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August 3, 2003 12:20 PM   Subscribe

Argentina Didn't Fall on Its Own. (Single-page, printer-friendly version here.) I don't normally read long articles on economic subjects, but this one is riveting, because it links Argentina's collapse to larger issues of how the world of money works today.
"The time has come to do our mea culpa," Hans-Joerg Rudloff, chairman of the executive committee at Barclays Capital, said at a conference of bank and brokerage executives in London a few months ago. "Argentina obviously stands as much as Enron" in showing that "things have been done and said by our industry which were realized at the time to be wrong, to be self-serving."

...It is like "a bizarre AA program in which you remove booze from the homes of people who are reducing the amount they drink and put it into the homes of people who are drinking more every day," Pettis said. "This is probably not the best way to reduce drunkenness."
posted by languagehat (7 comments total) 1 user marked this as a favorite

cool article, languagehat, I'll be mulling this over all afternoon.
posted by elwoodwiles at 12:50 PM on August 3, 2003

The formula for an "IMF riot".
posted by euphorb at 4:22 PM on August 3, 2003

A key factor in the Argentina debacle was the convertibility law which artificially pegged the value of the peso to equal the value of the dollar. This is the equivalent of a gold standard, an article of faith for monetary conservatives that spells disaster when combined with large budget deficits. It just isn't possible to maintain zero inflation (a fixed peso) while at the same time printing money (selling bonds). The IMF and financial analysts clung to their conservative dogma in the face of reality until collapse ensued.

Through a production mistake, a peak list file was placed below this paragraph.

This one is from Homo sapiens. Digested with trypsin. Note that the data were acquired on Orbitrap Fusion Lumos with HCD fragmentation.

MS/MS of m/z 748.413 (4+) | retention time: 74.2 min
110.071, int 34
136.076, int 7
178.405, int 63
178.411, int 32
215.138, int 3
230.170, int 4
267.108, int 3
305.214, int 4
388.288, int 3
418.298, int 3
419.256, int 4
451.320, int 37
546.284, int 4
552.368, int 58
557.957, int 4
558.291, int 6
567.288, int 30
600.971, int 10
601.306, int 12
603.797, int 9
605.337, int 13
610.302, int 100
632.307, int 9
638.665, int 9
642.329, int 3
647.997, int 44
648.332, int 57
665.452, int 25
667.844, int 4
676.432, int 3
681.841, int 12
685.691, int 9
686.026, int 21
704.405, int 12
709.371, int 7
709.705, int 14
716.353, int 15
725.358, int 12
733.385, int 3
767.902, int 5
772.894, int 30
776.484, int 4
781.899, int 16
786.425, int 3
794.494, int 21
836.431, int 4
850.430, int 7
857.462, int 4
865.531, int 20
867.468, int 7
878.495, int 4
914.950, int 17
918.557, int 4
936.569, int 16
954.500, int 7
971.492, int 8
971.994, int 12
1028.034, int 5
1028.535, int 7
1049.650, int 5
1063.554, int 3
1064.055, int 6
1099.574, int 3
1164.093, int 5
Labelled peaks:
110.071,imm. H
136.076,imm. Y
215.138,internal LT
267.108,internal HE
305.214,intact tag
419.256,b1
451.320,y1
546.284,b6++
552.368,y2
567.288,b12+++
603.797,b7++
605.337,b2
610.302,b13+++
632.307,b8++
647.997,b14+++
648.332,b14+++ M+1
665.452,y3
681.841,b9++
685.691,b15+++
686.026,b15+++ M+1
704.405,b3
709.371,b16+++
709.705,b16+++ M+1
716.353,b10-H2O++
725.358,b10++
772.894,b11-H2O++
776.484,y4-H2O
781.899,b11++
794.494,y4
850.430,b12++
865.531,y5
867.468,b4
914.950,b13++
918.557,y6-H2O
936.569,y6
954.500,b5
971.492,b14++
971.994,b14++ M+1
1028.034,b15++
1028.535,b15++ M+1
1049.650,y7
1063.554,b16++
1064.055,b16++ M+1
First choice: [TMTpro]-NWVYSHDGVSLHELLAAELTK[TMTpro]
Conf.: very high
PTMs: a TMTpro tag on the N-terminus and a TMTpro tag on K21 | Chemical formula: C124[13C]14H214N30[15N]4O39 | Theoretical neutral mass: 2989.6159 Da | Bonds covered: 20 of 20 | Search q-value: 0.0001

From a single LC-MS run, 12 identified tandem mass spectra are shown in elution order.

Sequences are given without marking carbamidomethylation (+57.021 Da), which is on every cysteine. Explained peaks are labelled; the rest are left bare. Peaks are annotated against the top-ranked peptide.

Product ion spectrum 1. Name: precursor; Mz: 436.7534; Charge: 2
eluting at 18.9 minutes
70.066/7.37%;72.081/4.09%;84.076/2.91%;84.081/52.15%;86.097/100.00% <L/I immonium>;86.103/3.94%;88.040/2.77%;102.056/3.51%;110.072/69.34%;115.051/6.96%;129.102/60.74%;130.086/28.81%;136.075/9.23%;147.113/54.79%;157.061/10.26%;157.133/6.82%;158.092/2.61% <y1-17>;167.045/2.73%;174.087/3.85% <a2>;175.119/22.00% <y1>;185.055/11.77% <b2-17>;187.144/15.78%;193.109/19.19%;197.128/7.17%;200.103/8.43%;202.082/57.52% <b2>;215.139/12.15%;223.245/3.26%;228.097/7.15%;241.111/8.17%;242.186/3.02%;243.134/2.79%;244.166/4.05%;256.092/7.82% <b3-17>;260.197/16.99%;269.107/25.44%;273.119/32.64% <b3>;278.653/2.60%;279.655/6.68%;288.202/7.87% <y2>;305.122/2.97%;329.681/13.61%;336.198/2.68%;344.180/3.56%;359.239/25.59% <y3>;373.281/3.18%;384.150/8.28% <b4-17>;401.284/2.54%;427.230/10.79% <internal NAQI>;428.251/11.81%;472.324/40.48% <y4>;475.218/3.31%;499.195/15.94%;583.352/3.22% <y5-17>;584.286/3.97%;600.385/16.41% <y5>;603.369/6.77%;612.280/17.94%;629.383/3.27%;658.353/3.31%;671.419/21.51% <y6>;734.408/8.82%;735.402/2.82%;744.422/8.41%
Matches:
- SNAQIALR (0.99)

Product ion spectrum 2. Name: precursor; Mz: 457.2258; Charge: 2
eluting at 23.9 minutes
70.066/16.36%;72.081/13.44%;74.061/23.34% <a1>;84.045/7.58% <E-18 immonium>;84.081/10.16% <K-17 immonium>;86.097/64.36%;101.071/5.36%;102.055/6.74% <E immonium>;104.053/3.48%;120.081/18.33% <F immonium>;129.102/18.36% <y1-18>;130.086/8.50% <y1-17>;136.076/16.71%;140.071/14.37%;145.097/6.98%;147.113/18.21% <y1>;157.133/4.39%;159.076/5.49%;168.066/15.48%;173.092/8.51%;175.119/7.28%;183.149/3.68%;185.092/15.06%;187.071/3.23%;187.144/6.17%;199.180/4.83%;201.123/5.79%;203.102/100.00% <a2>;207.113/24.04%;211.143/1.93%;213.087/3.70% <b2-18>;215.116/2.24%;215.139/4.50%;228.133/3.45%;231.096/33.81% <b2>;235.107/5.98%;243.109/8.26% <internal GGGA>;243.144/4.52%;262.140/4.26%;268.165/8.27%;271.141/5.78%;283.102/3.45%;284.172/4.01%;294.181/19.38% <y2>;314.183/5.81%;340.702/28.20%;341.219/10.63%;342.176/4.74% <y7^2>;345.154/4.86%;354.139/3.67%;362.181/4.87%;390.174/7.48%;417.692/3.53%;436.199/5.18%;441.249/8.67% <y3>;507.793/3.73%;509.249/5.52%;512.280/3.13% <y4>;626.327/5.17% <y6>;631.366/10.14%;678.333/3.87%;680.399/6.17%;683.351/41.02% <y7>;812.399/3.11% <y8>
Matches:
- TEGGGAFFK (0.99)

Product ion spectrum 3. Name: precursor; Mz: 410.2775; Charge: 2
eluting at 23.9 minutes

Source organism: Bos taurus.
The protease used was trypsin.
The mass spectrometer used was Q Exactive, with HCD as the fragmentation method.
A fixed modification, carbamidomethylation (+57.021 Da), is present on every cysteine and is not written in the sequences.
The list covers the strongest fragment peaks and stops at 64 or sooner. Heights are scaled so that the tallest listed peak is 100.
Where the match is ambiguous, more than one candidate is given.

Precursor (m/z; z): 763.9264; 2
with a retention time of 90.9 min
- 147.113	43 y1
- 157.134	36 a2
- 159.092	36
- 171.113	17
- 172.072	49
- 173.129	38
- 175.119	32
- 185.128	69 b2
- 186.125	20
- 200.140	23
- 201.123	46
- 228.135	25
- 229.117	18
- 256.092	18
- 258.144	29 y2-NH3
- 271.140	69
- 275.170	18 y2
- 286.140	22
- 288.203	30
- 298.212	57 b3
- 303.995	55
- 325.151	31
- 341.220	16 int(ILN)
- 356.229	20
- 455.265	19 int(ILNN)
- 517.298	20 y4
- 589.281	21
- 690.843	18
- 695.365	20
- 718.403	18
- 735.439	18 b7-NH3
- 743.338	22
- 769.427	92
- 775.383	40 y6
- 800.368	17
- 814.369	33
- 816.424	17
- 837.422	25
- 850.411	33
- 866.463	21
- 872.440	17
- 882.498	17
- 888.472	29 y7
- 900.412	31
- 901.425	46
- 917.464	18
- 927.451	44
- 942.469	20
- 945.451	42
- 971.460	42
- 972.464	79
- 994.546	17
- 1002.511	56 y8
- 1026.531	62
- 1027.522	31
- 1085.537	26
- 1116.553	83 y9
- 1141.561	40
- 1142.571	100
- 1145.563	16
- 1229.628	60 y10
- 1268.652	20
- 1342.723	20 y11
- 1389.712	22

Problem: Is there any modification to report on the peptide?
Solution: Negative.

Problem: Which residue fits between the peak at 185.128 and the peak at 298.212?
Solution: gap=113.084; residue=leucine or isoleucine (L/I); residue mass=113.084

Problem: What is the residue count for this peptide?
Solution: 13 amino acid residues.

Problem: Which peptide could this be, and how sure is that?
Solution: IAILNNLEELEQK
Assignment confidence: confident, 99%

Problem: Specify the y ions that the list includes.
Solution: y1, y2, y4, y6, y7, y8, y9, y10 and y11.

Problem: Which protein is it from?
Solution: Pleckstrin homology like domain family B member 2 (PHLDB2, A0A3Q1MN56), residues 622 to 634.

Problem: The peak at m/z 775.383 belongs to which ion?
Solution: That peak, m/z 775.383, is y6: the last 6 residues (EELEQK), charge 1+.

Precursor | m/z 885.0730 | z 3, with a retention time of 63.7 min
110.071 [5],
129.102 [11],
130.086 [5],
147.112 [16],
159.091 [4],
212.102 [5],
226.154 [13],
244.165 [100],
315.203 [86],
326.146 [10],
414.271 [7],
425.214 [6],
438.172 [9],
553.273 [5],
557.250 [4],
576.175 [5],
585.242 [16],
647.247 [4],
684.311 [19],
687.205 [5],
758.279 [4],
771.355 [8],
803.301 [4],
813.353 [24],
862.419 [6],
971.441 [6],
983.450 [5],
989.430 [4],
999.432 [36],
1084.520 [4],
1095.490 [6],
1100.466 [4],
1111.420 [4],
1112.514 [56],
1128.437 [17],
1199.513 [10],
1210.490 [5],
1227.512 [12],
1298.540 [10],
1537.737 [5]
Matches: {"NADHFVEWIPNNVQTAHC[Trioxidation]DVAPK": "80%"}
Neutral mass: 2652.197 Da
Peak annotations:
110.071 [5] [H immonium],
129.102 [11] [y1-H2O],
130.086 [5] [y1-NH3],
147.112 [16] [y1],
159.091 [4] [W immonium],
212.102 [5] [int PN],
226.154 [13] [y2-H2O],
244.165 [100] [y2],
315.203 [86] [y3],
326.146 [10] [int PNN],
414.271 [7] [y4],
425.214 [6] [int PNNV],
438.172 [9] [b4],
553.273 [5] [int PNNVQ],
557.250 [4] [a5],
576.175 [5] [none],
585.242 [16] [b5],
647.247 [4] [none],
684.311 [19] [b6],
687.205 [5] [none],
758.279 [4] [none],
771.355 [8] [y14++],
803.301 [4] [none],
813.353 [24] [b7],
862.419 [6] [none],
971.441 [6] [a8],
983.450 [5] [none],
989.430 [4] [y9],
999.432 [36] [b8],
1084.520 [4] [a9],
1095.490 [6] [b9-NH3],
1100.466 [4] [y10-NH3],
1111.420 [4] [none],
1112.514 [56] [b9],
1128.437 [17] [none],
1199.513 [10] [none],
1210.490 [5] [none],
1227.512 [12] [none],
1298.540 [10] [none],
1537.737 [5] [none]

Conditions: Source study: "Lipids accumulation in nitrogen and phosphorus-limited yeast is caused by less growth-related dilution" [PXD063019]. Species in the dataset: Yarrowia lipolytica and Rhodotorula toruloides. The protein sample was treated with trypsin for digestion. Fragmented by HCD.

posted by JackFlash at 5:22 PM on August 3, 2003

Solid analysis in both the article and JackFlash's comment... However, I've been wandering the silly sections of the Web too long to accept use of the word "ensues" that is not preceded by "hilarity"...
posted by wendell at 7:24 PM on August 3, 2003

While the Washington Post article was interesting and well written I couldn’t shake the feeling that it was yet another Johnny Comelately talking a kick at the already floored investment banking cat. The brickbats would be been better aimed elsewhere.

euphorb’s excellent posted article focuses more on the IMF’s role and its opaque accountability trail and I think that this is much more interesting than yet another sub-Bonfire of the Vanities screed decrying the merchant banks for avarice. If Argentina’s financial implosion was market led, the dollar peg was its event horizon. Whose idea? The IMF’s.

However the aspect that I feel is most overlooked is the quasi-regulatory yet almost wholly unregulated nature of the credit ratings agencies. If the buy-side is compelled to buy proportions based on S&P / Moody’s / Fitch investment-grade ratings then surely these organisations should be to do more than meet certain ‘recognition’ criteria which currently serve only to perpetuate the position of the ruling triumvirate.

The time for action is immediate however, Basel Committee dictate states that capital adequacy of financial institutions will be assessed in terms of ratings agency opinion.

The fact of the matter is that the ratings agencies have demonstrated themselves to be "behind the curve" and in the thrall to sell side analysts time again both with regards to commercial paper and sovereign debt. To my mind this is an Augean stable in need of a Herculanean mucking-out.
posted by dmt at 2:22 AM on August 4, 2003

To anyone interested in the real problems of globalization and the IMF/World Bank, I highly recommend Palast's book The Best Democracy Money Can Buy. The link above does a good job at summarizing the IMF, but for those too lazy to click, here's their pitch to developing countries: First, create a system that keeps inflation low and discourages deficit spending (of course, the U.S. can deficit spend as much as it likes). This makes your country more attractive to investors, unfortunately what normally happens is that money comes in due to speculation in real estate, currency or privatization of industries, then gets pulled at the first sign of trouble. National, centralized banks may seem evil and socialist, but they're there for the long haul, as opposed to investors who can divest themselves and drain a nation's treasury in a few days without consequence to their own lives.